Review Olaudah Equiano’s Slave Narrative
Book Review of The Interesting Narrative of the Life of Olaudah Equiano, or Gustavus Vassa, the African, Written by Himself
The slave-narrative genre in literature, which became popular in the eighteenth century, was established by Olaudah Equiano. He used his personal life story to show the slave’s struggle for freedom and identity. The book review helps understand the events that took place during the escalation of slavery in the eighteenth century in order to see the humiliating attitude towards people who were deprived of freedom and living conditions, as well as inner feelings and views changes of the author during his enslavement.
The first point is that the book is written in the form of a spiritual autobiography. The style of it is analogous to Confessions by Saint Augustine and is full of reflections connected with the Christian attitude to the life and an individual correspondingly. Moreover, the author used this form in a new way by adding the theme of a social struggle and protest. The book considers three stages of becoming a Christian according to Olaudah Equiano. The first one is the life of the main character in his Motherland, the second one the internal changes in beliefs, and the last one the birth of a Christian. The author describes his struggle for becoming a Christian and to physical freedom. A constant desire to save the soul and escape from slavery are the two interconnected ideas of the genius book (The interesting narrative, n. d.).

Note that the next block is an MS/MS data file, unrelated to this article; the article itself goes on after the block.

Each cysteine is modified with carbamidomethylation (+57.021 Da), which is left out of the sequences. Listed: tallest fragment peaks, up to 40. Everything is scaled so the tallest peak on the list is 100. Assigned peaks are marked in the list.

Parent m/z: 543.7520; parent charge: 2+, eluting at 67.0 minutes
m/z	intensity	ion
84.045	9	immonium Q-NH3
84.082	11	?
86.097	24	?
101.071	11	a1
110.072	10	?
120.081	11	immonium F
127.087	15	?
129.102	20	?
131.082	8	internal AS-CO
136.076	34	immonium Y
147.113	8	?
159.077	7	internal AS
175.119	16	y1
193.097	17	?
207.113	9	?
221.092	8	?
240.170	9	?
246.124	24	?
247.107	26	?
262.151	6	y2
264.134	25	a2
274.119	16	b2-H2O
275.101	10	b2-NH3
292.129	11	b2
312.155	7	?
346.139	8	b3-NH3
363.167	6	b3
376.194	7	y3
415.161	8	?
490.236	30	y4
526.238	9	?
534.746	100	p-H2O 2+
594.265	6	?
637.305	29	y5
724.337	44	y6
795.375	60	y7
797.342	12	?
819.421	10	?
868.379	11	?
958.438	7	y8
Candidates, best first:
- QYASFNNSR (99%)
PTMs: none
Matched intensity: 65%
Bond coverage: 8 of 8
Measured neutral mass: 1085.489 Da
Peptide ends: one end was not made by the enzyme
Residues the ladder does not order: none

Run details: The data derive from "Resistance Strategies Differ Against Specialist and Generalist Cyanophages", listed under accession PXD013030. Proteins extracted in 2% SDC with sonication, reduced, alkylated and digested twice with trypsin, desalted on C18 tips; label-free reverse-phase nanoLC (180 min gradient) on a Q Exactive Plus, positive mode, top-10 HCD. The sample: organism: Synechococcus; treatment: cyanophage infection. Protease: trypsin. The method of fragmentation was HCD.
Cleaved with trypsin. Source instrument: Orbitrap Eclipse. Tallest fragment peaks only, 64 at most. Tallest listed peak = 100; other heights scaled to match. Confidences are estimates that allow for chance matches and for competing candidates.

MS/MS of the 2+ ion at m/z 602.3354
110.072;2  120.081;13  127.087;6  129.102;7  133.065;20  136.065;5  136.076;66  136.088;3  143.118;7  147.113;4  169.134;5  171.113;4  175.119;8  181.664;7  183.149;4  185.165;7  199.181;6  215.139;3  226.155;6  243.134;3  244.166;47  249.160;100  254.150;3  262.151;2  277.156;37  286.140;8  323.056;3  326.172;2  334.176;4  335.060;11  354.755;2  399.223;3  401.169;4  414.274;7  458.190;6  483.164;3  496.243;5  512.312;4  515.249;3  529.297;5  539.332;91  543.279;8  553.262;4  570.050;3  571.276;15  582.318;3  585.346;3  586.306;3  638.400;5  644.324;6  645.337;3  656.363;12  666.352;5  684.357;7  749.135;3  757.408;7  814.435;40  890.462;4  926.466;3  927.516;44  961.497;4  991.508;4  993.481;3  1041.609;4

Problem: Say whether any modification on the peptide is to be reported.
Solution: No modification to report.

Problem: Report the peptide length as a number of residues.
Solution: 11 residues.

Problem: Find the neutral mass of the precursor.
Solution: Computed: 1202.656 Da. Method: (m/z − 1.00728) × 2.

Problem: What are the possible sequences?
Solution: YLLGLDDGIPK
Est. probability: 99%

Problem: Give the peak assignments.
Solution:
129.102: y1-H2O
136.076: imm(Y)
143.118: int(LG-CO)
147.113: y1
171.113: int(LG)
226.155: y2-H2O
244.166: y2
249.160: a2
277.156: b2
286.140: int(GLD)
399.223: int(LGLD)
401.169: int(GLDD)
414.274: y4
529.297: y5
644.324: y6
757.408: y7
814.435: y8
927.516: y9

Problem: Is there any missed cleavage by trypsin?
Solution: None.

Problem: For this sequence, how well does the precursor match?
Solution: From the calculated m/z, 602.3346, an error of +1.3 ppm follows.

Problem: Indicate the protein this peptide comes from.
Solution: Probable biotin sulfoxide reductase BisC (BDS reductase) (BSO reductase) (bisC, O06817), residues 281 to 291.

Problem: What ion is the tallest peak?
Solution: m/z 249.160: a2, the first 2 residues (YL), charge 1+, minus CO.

The eighteenth century works used romantic tones for describing even the most terrible events. Equiano added to it a strict and comprehensive manner. In talking about adventures, he vividly describes details and characters.